Lignin is one of the main components of trees or plants, jointly with the cellulose and the hemicellulose. Constituting around 30% of the dry mass of wood, lignin give trees their rigidity but also makes them water resistant and degradation resistant. It is fibrous and tasteless and was discovered by a Swiss botanist Augustin Pyramus de Candolle in 1813.
In the current industrial processes, lignin is a by-product of the paper industry which is mainly interested in extracting the cellulose from the wood. Lignin is responsible for the yellowing of the paper after exposure to the sun. Therefore, chlorinated products are used for the extraction of lignin from paper pulps, which are difficult to treat as harmful for the environment. In addition, lignin can also give paper a certain flavour of vanilla.
At the end of the paper production process, large amounts of lignin are left over and most of it is currently burned for heat production or used in other industrial applications such as agriculture or construction.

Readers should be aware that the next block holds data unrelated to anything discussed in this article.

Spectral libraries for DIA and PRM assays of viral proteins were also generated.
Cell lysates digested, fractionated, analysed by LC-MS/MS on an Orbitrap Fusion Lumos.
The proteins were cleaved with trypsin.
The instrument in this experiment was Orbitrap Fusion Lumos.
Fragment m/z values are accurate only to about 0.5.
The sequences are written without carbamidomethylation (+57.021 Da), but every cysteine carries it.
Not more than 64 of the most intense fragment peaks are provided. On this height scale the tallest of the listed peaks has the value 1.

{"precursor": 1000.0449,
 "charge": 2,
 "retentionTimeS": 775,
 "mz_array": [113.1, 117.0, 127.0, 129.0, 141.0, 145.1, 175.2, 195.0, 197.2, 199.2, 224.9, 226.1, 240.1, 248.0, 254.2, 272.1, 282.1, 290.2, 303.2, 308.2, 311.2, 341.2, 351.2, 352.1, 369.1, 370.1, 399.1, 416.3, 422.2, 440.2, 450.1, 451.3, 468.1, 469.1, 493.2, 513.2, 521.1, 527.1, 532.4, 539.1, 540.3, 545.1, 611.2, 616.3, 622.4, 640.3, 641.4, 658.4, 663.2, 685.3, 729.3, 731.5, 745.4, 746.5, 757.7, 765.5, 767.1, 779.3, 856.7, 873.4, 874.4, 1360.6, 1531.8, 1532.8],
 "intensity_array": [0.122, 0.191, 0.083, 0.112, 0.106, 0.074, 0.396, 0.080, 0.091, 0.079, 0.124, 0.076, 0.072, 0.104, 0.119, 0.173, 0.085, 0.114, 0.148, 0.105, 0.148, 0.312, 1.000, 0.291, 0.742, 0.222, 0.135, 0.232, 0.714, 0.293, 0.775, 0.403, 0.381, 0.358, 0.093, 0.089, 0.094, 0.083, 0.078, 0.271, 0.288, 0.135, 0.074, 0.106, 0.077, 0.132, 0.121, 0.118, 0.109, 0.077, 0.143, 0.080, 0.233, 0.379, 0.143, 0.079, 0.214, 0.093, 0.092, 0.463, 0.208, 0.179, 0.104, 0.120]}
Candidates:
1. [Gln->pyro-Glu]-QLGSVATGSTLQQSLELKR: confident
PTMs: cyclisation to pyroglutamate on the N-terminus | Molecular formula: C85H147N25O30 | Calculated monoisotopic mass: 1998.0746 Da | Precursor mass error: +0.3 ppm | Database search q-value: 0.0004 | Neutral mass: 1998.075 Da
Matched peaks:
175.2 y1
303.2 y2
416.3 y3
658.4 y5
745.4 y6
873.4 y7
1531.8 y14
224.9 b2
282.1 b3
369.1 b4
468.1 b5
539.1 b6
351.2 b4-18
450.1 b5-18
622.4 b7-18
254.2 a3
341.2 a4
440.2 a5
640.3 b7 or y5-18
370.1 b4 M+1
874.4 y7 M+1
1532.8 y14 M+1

Chemically, lignin is a polymer and has a structure allowing replace petro-sourced applications such as fenol. Its main advantage is that it is much more sustainable than petro-sourced products as the tree production removes CO2 from the atmosphere rather than emiting. It is naturally abundant, very energy dense, and since 2010, its scientifc interest has significantly increased.
The current challenge is to break lignin down into simple molecules as raw material to produce many interesting high-value chemical such as antioxidants, phenol, precursors for polyamide and polyester and much more. The global market potential for lignin is estimated at more than $240 billion.